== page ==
Life

Companies with problems in these areas, you can’t stay longer

According to Gallup, 76% of employees say they have experienced burnout. If you’re one of them and you’re determined to find a new job, how can you tell if a potential employer has a culture of burnout? Does the company care about your welfare and productivity? Or will it leave you feeling burnt out and making you have to look for a new job all over again?

You can glean a lot from what a company makes public. A company’s job posting will convey to you the company’s corporate culture. You can try searching for inclusive language in job postings, paying attention to job postings that mention job flexibility or remote work. Also, look at the company’s benefits package: Does the company offer employees mental health benefits, subsidize child care, or provide paid time off for caregivers? You can also check for reviews of the company on career sites to see if it’s on the list of top places to work of the year.

Sometimes, however, it can be difficult to tell whether this publicly available information is a way of branding the company, or if the company is actually making a real investment in a system that rewards healthy work habits. Therefore, job seekers should be prepared to ask some probing questions during the interview phase and take an objective observation of the interviewer’s behavior.

Spot the red flags of burnout

The following guidelines can provide us with a guideline, which suggests the signals we need to look for, the questions to ask and the methods to evaluate the answers during the interview process. Through these methods, we can assess whether a company has a burnout culture that treats employees as commodities, or a holistic culture that puts people first. Researchers Michael P. Leiter and Christina Maslach have identified six causes of burnout, which we’ll address below.

1. Lack of autonomy

When you have little choice over how and when you work, you can easily burn out. In a healthy company, managers will give you full confidence that you can do a good job. To assess how a company views autonomy, you can ask questions like:

Am I flexible in my daily working hours?
How would you rate my working hours?
How do you distribute workload and set deadlines?
If the work involves shifts, how far in advance will you notify us of the change in working hours?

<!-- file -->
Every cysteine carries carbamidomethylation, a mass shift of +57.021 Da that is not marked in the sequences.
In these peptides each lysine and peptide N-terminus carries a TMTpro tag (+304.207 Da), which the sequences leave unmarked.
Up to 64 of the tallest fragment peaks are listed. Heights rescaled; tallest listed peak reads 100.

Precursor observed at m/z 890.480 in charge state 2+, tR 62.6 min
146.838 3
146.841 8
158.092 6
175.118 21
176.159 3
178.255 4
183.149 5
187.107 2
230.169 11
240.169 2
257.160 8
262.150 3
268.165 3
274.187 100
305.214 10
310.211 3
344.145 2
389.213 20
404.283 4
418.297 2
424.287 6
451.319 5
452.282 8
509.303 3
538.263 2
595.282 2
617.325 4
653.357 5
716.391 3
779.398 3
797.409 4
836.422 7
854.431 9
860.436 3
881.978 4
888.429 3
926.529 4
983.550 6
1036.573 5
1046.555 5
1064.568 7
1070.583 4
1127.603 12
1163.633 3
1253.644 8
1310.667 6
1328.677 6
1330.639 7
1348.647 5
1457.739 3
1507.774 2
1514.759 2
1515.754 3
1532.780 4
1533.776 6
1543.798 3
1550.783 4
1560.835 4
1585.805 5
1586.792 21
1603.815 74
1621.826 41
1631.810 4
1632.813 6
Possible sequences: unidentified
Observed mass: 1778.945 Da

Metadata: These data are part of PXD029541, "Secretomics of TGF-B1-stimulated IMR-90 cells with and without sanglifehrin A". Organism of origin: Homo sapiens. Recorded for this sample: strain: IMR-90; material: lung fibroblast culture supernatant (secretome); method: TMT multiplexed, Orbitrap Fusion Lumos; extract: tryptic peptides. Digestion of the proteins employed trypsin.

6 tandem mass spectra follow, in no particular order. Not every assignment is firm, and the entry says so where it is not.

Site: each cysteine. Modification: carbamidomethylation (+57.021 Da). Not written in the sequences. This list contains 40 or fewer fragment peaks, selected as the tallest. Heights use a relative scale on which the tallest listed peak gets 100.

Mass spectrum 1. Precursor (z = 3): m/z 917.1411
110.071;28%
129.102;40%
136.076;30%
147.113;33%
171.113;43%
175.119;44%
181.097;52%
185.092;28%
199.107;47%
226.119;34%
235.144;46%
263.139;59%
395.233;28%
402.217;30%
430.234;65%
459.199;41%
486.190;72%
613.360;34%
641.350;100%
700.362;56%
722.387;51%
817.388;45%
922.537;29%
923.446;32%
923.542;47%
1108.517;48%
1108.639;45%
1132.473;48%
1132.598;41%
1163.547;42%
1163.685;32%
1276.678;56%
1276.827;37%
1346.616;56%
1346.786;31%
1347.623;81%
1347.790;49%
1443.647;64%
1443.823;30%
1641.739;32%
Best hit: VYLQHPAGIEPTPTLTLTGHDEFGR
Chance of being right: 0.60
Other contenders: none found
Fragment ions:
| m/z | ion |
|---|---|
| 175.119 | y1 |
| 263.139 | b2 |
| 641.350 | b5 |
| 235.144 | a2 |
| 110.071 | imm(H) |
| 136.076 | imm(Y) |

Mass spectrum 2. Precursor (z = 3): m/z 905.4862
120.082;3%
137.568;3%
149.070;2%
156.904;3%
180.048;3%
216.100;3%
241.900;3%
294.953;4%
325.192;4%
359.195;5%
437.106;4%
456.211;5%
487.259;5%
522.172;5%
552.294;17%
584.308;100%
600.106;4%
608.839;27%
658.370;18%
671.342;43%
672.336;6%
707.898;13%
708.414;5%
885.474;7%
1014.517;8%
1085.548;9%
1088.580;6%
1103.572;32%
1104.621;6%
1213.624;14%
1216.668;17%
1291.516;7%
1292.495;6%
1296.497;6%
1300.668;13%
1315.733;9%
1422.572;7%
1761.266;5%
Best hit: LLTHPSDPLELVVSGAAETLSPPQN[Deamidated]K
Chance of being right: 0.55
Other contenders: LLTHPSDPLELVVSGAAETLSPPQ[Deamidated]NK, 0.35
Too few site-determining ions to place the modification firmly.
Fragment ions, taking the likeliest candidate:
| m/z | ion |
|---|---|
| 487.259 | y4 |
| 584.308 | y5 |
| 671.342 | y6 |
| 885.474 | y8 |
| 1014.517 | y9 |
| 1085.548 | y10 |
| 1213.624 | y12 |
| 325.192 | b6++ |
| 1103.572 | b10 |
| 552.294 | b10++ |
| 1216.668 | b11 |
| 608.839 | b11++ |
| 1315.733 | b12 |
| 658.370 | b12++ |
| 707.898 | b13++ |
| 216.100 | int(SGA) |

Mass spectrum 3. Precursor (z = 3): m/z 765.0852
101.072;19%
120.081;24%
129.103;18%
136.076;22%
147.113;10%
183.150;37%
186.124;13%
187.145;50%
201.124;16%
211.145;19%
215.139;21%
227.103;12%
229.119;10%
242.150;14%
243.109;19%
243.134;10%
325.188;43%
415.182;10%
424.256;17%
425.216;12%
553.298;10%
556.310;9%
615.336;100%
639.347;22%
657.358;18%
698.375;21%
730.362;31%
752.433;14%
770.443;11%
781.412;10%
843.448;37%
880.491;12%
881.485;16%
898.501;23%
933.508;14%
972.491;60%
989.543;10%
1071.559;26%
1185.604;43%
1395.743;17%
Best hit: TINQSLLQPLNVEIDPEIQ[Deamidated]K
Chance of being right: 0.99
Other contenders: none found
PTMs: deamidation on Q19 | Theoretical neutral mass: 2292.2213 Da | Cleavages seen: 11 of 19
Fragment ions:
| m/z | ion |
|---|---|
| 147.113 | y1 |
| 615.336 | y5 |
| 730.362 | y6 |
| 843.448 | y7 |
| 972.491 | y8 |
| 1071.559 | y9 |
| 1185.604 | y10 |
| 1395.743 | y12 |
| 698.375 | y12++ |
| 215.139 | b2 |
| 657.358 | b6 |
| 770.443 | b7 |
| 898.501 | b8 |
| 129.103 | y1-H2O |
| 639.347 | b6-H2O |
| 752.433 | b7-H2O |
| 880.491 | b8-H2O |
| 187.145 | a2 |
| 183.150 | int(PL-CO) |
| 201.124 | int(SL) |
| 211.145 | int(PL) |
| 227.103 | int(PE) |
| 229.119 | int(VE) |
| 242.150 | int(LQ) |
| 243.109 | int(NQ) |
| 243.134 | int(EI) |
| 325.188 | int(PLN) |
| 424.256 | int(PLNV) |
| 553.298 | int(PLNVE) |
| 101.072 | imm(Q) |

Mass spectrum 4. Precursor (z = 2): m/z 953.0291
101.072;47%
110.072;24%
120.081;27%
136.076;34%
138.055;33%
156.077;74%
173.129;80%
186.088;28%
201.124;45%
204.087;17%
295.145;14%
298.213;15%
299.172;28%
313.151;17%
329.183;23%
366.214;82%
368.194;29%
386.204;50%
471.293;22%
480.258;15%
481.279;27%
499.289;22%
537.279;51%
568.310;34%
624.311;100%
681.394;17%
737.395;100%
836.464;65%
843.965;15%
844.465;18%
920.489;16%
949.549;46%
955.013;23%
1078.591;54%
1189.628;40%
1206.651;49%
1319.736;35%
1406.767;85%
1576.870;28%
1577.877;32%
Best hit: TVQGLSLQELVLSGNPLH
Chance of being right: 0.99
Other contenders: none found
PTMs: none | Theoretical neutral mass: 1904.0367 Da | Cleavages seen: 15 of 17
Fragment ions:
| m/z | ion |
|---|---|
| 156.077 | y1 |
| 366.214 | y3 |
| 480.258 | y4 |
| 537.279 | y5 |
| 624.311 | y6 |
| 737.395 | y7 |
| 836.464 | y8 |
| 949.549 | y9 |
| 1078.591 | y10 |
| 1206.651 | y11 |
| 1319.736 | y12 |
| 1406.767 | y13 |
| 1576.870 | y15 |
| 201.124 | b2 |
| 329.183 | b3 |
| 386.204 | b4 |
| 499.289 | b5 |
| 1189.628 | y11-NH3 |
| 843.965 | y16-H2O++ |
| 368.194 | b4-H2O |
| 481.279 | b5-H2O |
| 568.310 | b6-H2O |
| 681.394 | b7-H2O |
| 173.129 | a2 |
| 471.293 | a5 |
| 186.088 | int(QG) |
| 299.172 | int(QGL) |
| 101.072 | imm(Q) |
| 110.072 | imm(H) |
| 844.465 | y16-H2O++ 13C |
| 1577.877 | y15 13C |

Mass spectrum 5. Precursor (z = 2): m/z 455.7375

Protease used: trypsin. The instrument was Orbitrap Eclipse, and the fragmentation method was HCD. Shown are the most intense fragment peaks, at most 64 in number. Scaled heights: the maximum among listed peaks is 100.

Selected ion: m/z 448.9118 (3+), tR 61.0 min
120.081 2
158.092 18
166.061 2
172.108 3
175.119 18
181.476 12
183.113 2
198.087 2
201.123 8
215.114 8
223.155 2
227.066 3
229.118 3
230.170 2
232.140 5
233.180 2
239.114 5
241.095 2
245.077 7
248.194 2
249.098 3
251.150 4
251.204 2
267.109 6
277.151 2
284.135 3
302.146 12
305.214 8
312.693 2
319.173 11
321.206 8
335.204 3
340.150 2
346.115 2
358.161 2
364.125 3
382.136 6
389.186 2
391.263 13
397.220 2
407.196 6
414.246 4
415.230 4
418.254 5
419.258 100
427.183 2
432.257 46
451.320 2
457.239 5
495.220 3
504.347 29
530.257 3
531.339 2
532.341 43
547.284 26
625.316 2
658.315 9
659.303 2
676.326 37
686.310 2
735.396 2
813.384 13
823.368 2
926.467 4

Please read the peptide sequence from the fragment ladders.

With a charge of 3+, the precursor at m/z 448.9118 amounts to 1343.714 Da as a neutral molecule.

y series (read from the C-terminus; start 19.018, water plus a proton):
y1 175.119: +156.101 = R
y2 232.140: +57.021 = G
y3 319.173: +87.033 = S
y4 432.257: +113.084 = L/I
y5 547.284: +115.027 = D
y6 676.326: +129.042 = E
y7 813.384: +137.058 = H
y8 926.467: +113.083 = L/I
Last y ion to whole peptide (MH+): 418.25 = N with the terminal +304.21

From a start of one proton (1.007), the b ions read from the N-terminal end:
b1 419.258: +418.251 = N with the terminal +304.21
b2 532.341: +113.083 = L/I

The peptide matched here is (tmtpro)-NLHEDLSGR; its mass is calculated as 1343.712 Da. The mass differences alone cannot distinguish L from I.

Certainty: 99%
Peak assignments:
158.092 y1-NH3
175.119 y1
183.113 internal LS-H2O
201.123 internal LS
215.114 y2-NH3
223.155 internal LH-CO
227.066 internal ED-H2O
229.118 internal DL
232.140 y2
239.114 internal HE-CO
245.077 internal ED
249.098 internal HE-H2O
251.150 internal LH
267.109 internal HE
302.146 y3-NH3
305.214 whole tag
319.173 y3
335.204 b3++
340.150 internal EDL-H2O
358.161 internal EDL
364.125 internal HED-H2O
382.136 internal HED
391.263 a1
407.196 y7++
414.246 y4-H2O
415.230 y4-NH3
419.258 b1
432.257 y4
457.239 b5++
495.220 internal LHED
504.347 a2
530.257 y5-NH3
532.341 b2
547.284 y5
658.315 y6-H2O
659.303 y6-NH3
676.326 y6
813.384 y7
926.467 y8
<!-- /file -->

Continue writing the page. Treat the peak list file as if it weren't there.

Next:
Beware: You want to make sure your manager is open, flexible, and not micromanaging. Clear answers to these questions can show that expectations are aligned across the team and employees are given appropriate autonomy.

2. Lack of fairness

It’s easy to feel burned out or demoralized when your hard work isn’t appreciated or you don’t feel like you’re being treated equally with your colleagues. To gauge your potential employer’s perception of fairness, you can ask them:

What employee metrics are you looking at?
How are promotions determined?
Do you have a process for conducting pay equity reviews?
Do you have diverse positions? How many people are on your DEI team?
How do you report on diversity goals?
Which employee organizations do you support, and are members paid extra for taking a leadership role in an event?

Beware: What you want to focus on is whether the company has a proactive process in place to ensure greater fairness, and how many resources the company has dedicated to it. Listen and see if the interviewer is candid about the disclosure of the company’s flaws and desire to improve. If the company isn’t collecting data on diversity or equity, or your interviewers aren’t willing to answer these questions, then they’re less likely to take the issue to heart as a matter of concern.

3. Unsustainable workload

According to a Gallup survey, employees are 70% less likely to experience high levels of burnout if they have enough time to complete their work. To understand how your potential employer perceives your time in and out of the workplace, you can ask questions like:

What are our standard working hours? How often do people work weekends?
How much time will this position spend in meetings? When are these meetings usually scheduled?
What is the expected turnaround time for emails?
Have you agreed on a time for cooperation?